# Cold Brew Coffee Ratios Demystified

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Look around for a simple answer to how much coffee and water to use in your home cold brew and you’ll get a lot of answers. Most of them are expressed in ratios. You were hoping there would be no math involved (good news, there doesn’t have to be).

Feel free to click on the links above to skip to the section you want. Once you understand what the ratios mean, go ahead an give my cold brew ratio calculator below a try.

## Interpreting cold brew ratios (what do they really mean by 1:3??)

You may see different ratios for coffee ranging from 1:3 all the way up to 1:18.

The ideal ratio for hot coffee is between 1:15 and 1:18.

**For cold brew, it ranges from 1:3 to 1:6.**

What they don’t always tell you is that this is by **weight.**

So, a 1:5 ratio would be for every 1 g of coffee you would use 5 g of water.

Fortunately, 1 gram of water is the equivalent of 1 ml of water.

Let’s say you want to make 1 cup (8 oz.) of cold brew, ready to drink using a 1:5 ratio.

1 cup of water is technically 237 ml. Sometimes people use 250 ml because its just easier mental math. I don’t worry about 13 ml more or less (it’s less than a tablespoon difference).

So let’s go with 250 ml. To get the amount of coffee I need with a 1:5 ratio I need to divide this by 5.

250/5=50 grams of coffee.

## Here is a handy table of common cold brew ratios.

Water Amount | Ratio | Coffee (g) | Strength |
---|---|---|---|

500 ml | 1:6 | 83 grams | Ready to drink |

500 ml | 1:5 | 100 grams | Strong ready to drink |

500 ml | 1:4 | 125 grams | Weak concentrate |

500 ml | 1:3 | 167 grams | Concentrate |

Water Amount | Ratio | Coffee (oz) | Strength |
---|---|---|---|

2 c. (16 oz.) | 1:6 | 3 oz. | Ready to drink |

2 c. | 1:5 | 3.5 oz. | Strong ready to drink |

2 c. | 1:4 | 4.4 oz. | Weak concentrate |

2 c. | 1:3 | 5.9 oz. | Concentrate |

## How cold brew ratios translate to more useful measures like cups or tablespoons

The most accurate way to dose your homemade cold brew is by measuring out coffee and water by weight. But what if you don’t have a kitchen scale?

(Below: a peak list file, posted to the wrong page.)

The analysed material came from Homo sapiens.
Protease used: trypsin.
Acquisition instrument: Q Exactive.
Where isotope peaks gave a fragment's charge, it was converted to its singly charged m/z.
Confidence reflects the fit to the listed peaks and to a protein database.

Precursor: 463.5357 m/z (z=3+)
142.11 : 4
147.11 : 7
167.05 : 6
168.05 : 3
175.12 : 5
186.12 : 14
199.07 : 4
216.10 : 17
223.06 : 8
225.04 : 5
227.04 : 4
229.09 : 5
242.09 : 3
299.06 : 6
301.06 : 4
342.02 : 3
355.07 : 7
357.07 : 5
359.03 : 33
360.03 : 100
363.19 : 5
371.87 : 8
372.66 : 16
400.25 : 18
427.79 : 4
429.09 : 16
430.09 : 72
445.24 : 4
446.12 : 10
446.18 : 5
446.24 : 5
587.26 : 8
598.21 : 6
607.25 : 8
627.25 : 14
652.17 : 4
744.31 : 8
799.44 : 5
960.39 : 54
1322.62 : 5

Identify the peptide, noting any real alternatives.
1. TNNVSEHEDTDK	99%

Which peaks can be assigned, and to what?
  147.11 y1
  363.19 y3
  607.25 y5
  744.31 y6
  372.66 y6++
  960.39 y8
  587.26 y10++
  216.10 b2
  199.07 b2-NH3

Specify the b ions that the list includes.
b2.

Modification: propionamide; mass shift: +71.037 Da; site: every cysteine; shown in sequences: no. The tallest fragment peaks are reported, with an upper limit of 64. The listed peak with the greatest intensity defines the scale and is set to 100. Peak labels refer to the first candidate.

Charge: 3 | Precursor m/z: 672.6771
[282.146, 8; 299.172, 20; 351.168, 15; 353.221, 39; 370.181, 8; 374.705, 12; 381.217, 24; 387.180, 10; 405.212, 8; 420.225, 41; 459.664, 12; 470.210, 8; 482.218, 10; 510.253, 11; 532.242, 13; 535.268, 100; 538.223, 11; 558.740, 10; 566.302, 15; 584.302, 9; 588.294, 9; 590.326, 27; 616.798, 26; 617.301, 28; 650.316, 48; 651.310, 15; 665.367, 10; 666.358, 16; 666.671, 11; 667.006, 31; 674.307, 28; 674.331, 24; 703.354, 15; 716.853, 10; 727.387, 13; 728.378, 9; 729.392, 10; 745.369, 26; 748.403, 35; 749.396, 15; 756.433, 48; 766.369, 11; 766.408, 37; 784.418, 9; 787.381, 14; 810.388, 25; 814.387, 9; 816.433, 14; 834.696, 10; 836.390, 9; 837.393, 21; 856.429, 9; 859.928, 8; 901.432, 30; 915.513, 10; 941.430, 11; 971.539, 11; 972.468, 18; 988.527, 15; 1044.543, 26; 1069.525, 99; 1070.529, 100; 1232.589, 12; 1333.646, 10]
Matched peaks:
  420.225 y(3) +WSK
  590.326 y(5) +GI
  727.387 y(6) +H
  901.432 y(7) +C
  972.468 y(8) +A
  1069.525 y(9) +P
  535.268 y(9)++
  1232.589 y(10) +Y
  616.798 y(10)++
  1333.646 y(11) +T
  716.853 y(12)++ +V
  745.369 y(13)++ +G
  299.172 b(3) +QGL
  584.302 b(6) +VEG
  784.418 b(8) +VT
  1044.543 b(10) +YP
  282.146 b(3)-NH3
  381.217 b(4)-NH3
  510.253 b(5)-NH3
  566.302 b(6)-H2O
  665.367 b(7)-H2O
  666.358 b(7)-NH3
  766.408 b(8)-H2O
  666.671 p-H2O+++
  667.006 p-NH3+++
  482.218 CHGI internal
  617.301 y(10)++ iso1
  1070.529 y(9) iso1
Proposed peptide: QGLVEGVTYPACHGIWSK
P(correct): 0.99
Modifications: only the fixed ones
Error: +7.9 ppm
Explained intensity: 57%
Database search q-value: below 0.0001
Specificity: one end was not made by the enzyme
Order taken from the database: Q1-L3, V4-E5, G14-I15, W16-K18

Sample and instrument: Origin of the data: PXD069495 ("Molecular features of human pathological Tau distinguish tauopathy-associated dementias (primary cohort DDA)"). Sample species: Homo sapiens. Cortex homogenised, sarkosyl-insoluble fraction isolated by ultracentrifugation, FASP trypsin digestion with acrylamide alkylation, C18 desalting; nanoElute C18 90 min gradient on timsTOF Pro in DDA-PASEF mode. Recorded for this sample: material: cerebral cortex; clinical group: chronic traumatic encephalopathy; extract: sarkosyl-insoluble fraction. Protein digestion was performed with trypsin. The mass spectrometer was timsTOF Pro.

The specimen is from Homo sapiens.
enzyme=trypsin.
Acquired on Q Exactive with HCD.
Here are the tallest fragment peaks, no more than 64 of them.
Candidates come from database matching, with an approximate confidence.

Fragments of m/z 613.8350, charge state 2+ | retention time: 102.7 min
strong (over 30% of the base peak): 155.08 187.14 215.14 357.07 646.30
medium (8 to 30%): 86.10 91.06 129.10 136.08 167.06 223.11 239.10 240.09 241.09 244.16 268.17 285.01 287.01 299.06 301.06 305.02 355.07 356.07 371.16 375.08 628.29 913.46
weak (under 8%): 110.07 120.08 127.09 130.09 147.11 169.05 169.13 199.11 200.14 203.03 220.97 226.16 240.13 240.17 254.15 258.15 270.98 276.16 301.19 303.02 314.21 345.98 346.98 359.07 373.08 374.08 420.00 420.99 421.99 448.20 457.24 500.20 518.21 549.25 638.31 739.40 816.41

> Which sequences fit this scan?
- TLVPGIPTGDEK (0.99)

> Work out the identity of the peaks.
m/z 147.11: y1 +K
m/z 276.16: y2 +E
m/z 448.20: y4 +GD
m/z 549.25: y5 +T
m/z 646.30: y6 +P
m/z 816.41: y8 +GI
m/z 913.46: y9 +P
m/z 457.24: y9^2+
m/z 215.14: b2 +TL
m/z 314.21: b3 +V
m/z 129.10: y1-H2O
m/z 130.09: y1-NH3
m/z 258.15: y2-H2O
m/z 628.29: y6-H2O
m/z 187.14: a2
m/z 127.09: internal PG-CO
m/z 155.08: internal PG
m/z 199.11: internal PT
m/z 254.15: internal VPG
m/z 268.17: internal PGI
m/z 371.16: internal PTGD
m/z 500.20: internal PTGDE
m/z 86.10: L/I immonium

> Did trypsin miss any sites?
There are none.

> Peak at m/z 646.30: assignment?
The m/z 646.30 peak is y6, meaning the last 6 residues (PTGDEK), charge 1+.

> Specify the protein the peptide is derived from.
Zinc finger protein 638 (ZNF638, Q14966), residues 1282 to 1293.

The water part is easy, water weight doesn’t vary much so just translate grams to milliliters.

1 g water = 1 ml water

The weight of coffee can vary depending on where it is from, the varietal, processing, and the degree of roasting (Source). A lot of this comes down to moisture loss from the bean. After all, we all weigh more soaking wet than when dry so coffee beans are not much different in that respect.

Another factor to consider when you can’t weigh your coffee is how much coffee you can fit into a tablespoon will vary depending on whether it is coarsely ground or finely ground. We can fit more sand in a jar than pebbles.

To account for differences in weight, I err on the side of making my cold brew too strong. My mantra around here is:

You can always dilute cold brew that is too strong, but cold brew that is too weak is useless.

I use medium-coarse coffee grounds. I weighed 1 T. of coffee and then I also took pre-ground store bought coffee and weighed that. Use this table as a general guideline. I used an actual tablespoon measure, not a coffee scoop so that results are standardized (coffee scoops can vary in size).

Coffee | Grind Size | Weight |
---|---|---|

Starbucks Decaf Medium Roast | Preground (looks medium-fine) | 5 g |

Hollis St. Colombia Medium Roast Whole Bean | Medium Coarse | 4 g |

So, now we can do some math to come up with some approximate ratios using kitchen measurements. As I researched this post, I determined the consensus is that 1 T. is usually roughly 5 g. That’s easier math so we will use that in the following table:

Water | Ratio | Tablespoons | Cups |
---|---|---|---|

500 ml (about 2 c.) | 1:6 | 17 T. | 1 c. |

500 ml | 1:5 | 20 T. | 1 1/4 c. |

500 ml | 1:4 | 25 T. | 1 1/2 c. |

500 ml | 1:3 | 33 T. | 2 c. |

So yes, thats a heck of a lot of coffee.

## What is the best ratio for ready to drink cold brew vs. the best ratio for a concentrate?

If you would like to brew a coffee that is drinkable as is, use the 1:5 or 1:6 ratio. If you want to make a concentrate, use 1:3 or 1:4.

## Any easy cold brew ratio: just eyeball it

After years of trial and error, here is how I eyeball my amounts without weighing. Somewhere, someone in Seattle just got a shiver down their spine at my lack of precision, but what matters is that it tastes good.

I pull out a mason jar, any size but I typically use the quart size. I fill it 1/3 full of coffee grounds, and then fill it up with water.

The result is stronger than Starbucks, but just needs a splash of water to dilute it to a nice strong smooth cup. Easy peasy. No math. No measuring.

My FIL had a saying, toast it black and scrape it any shade you like it. For cold brew, make it strong and dilute it to taste.